Friday, August 25, 2017
A LITTLE ROAD TRIP MUSIC
… some thoughts and incidents from the great
California to Vancouver Island Loop of 2017…
A couple of months back, Dan Rather, venerable news anchor of CBS fame, now working “News and Guts,” a site on social media, diverged from his usual council on all things politic to share that he and his grandson were departing on a road trip across America’s heartland. “What music,” he asked, “do you listen to when you’re on a road trip?”
I had pondered his question for several weeks, then on a recent motorcycle adventure through several states, the answer came to me: The music I listen to is my own.
As a kid, although we had a fine AM radio in the old Ford Ranchwagon, most of the music we ‘enjoyed’ was performed by Dad, who, while driving would regale us with Broadway show tunes. His favorites? “Ol’ Man River” from Show Boat and “If I Loved You,” from Carousel, in both I could devise some harmony for the final few bars or so – Dad liked that a lot – and “Some Enchanted Evening” from South Pacific. Although he apparently had a thing for Oscar Hammerstein’s lyrics, Ezio Pinza he was not.
When Dad really got going, he’d pull a ten-hole Hohner Chromonica from his shirt pocket and begin to play Clyde McCoy’s “Sugar Blues.” That’s when Mom would force him to pull over so she could take the wheel.
My road trip play list comes completely from my own head – usually consisting of either show tunes or American Song Book standards. I was the only kid ever who grew up in the sixties with no rock n roll music allowed in the house. “Next it will be drugs,” Mom would say with more than a hint of exasperation, “or… or… SEX!” And there’d be none of that.
So this day, I’m driving north on US 101 along Oregon’s dramatic coastline. For reasons I cannot understand, I find myself singing something from Johnny Mercer’s catalog: The summer wind came blowin’ in from across the sea… Perhaps it’s because the sea was right over there. This song as followed by “The Way You Look Tonight.” Maybe it’s because Sinatra sang it just as he had the previous tune. Then I’m singing “Here Comes That Rainy Day.” There’s always a rainy day coming to Oregon…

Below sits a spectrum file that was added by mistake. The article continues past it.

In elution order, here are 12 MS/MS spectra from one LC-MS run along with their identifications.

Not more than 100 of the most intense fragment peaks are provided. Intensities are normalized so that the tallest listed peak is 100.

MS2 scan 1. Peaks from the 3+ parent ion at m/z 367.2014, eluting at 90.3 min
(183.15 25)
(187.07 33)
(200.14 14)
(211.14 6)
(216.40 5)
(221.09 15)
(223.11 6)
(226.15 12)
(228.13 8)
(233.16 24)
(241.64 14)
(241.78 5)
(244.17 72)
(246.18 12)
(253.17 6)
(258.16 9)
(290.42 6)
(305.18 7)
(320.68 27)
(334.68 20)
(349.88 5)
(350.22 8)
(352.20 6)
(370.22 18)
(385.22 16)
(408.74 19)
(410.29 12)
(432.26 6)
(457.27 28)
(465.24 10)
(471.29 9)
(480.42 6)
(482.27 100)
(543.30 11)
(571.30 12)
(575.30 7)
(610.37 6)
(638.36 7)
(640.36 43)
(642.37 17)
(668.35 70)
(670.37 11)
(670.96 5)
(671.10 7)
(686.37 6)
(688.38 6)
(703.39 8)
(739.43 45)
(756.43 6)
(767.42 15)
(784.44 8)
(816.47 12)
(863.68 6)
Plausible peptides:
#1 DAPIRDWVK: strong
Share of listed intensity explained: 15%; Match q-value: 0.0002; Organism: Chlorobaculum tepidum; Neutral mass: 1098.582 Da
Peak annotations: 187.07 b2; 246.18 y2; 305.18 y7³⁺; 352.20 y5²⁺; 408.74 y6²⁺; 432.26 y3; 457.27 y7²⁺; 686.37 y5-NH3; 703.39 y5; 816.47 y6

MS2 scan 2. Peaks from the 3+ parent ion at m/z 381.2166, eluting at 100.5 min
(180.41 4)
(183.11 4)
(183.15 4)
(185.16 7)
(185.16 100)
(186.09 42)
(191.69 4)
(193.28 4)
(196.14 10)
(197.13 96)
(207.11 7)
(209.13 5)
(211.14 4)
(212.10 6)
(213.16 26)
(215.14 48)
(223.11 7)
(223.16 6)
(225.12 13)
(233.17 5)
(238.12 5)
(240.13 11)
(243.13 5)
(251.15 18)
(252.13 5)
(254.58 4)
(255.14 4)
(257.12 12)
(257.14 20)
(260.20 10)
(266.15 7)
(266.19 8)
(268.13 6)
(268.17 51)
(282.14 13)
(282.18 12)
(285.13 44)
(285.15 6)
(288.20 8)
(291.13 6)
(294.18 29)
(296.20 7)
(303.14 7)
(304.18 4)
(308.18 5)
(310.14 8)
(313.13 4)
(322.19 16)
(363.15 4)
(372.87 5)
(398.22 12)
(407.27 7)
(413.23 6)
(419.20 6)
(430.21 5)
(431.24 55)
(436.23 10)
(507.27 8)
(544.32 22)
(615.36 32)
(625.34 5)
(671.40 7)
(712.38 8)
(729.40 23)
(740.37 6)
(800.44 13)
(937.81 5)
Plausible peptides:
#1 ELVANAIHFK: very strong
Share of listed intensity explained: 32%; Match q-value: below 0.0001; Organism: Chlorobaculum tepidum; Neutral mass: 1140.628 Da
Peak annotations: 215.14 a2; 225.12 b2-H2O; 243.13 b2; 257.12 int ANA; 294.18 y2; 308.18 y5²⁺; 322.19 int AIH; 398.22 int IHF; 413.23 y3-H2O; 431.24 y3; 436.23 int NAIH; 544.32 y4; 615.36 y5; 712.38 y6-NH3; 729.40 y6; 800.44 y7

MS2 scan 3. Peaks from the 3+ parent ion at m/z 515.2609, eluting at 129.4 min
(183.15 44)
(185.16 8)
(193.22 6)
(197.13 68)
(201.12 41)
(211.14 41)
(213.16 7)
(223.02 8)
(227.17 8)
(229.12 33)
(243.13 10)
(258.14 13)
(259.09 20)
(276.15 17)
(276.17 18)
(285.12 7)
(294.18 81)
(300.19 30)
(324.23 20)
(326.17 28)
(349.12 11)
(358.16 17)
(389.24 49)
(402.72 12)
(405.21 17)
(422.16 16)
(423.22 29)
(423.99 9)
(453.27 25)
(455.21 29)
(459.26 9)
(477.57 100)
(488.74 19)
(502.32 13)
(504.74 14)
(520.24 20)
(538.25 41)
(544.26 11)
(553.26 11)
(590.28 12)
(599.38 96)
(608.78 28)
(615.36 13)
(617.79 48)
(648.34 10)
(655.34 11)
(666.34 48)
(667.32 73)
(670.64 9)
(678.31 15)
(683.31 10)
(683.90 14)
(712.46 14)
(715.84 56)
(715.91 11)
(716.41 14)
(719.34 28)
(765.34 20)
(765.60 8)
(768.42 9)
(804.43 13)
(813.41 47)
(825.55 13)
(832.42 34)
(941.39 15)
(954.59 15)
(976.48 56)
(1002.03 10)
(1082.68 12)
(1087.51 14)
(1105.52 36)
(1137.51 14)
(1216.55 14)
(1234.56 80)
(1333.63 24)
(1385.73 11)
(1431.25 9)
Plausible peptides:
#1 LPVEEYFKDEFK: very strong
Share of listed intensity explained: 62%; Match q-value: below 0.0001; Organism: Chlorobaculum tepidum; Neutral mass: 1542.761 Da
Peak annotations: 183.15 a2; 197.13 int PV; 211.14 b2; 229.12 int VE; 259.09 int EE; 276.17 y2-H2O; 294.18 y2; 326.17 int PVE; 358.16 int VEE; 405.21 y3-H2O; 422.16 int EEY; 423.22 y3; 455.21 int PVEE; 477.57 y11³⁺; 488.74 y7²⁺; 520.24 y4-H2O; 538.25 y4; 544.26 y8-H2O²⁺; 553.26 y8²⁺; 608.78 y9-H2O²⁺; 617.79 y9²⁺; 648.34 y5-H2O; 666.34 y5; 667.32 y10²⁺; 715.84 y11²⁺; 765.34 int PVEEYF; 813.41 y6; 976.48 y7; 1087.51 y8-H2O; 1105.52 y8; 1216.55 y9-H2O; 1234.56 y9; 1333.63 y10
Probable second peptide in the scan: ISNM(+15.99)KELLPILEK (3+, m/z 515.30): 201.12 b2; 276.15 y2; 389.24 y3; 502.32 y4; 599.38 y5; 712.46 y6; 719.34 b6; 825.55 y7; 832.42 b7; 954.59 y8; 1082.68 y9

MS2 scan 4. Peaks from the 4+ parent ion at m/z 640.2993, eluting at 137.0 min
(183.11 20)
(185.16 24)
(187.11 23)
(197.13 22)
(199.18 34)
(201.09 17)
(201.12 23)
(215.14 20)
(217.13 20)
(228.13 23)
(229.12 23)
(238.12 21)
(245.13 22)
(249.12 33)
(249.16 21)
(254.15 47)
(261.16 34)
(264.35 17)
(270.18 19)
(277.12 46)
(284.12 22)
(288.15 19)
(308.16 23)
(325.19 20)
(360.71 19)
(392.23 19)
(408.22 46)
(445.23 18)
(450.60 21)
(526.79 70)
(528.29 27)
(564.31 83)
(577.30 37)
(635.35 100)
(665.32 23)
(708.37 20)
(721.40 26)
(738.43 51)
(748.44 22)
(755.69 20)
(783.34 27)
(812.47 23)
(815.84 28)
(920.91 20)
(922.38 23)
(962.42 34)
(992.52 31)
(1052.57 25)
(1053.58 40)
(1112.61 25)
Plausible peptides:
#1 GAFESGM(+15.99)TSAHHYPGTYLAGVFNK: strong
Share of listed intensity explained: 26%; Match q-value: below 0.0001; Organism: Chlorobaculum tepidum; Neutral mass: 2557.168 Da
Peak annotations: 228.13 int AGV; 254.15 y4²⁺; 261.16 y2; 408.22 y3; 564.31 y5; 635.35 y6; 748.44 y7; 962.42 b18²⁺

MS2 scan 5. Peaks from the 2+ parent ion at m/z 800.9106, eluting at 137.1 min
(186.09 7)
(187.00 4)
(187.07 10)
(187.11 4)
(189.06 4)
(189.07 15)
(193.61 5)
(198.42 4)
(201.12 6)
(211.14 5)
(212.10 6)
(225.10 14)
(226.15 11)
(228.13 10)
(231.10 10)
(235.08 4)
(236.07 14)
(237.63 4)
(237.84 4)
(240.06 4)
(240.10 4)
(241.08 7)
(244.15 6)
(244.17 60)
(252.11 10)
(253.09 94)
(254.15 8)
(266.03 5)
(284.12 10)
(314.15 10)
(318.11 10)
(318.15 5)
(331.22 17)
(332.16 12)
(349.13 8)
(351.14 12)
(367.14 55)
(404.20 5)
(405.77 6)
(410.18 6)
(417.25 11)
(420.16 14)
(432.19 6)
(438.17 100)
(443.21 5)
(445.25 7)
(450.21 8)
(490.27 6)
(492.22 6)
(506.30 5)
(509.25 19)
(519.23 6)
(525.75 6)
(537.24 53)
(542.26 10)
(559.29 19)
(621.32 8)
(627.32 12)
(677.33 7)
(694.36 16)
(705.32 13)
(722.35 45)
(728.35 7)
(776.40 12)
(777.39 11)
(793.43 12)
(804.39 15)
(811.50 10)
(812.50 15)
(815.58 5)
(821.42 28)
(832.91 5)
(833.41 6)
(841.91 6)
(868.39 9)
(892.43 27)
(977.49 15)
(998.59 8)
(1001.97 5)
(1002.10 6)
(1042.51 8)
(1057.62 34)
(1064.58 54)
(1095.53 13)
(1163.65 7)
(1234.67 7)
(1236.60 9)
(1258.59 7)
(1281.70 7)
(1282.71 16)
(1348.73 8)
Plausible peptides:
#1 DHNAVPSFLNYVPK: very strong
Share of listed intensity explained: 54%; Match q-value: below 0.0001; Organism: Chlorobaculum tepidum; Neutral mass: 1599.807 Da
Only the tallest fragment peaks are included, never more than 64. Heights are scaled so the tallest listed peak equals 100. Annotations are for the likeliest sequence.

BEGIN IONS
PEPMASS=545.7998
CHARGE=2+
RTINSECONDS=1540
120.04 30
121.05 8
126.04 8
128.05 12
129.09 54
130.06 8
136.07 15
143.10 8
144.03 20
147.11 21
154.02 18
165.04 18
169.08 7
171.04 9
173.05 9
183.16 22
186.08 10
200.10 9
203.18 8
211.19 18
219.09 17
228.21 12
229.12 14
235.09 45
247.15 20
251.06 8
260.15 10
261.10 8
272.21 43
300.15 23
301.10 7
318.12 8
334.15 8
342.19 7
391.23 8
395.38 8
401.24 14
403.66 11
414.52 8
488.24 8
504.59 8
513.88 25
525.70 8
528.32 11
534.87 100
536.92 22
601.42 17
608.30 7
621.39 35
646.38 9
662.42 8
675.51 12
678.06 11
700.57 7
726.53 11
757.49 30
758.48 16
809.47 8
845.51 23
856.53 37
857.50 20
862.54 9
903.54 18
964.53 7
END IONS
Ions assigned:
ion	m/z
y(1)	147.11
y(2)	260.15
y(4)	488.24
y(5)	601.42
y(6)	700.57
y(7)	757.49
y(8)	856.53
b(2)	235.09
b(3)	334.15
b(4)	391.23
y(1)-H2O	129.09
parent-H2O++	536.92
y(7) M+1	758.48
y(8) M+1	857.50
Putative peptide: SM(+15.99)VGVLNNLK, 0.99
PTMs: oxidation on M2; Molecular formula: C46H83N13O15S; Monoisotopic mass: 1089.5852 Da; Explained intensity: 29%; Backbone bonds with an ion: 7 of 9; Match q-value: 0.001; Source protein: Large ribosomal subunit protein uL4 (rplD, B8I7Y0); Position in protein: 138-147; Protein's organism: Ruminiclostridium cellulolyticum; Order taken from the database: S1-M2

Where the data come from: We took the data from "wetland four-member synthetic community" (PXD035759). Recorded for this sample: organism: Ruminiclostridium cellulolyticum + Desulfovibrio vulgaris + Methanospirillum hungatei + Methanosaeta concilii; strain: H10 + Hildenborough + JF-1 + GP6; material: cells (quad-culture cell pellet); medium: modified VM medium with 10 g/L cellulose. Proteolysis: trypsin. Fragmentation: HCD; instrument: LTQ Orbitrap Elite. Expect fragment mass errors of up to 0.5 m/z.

About half way through this ‘set,’ I realize, Hey! The acoustics inside this Shoei motorcycle helmet are excellent! As a visitor, I’d once been given the chance to sing with the Mormon Tabernacle Choir in their Salt Lake City building whose perfect acoustics was designed by a bridge builder. The interior of my helmet was at least that good.
“Somewhere, Over the Rainbow” showed up on my play list, along with “That Old Black Magic,” followed by my personal theme song, “As Time Goes By.”
Not a Beatles song in the lot.
Nor a song by the Doors. “Doors,” Mom opined, “were devises used to allow access from one room to the next. Nothing more.”
The set ended at a Chevron station in Reedsport or Lincoln City. Open the front of the helmet and the acoustics suddenly turn to crap. Plus, when filling your motorcycle gas tank, it is necessary to hear when the fuel is about to overtop things and spoil the paint. On top of that, singing at the gas station may prompt people to cast strained glances or even contact the authorities.
Back in the saddle, I was concentrating on the serpentine pavement that split Oregon’s coastal forest and reveling when I broke through the curtain of trees to gain a glorious view of a fog dappled Pacific.
A tiny island, little more than a rock, rested on the cusp of the horizon as the road twisted back into a forest stand. I’m singing, Somewhere, beyond the sea…
...and giving Bobby Darin a run for his money.
Church of the Open Road Press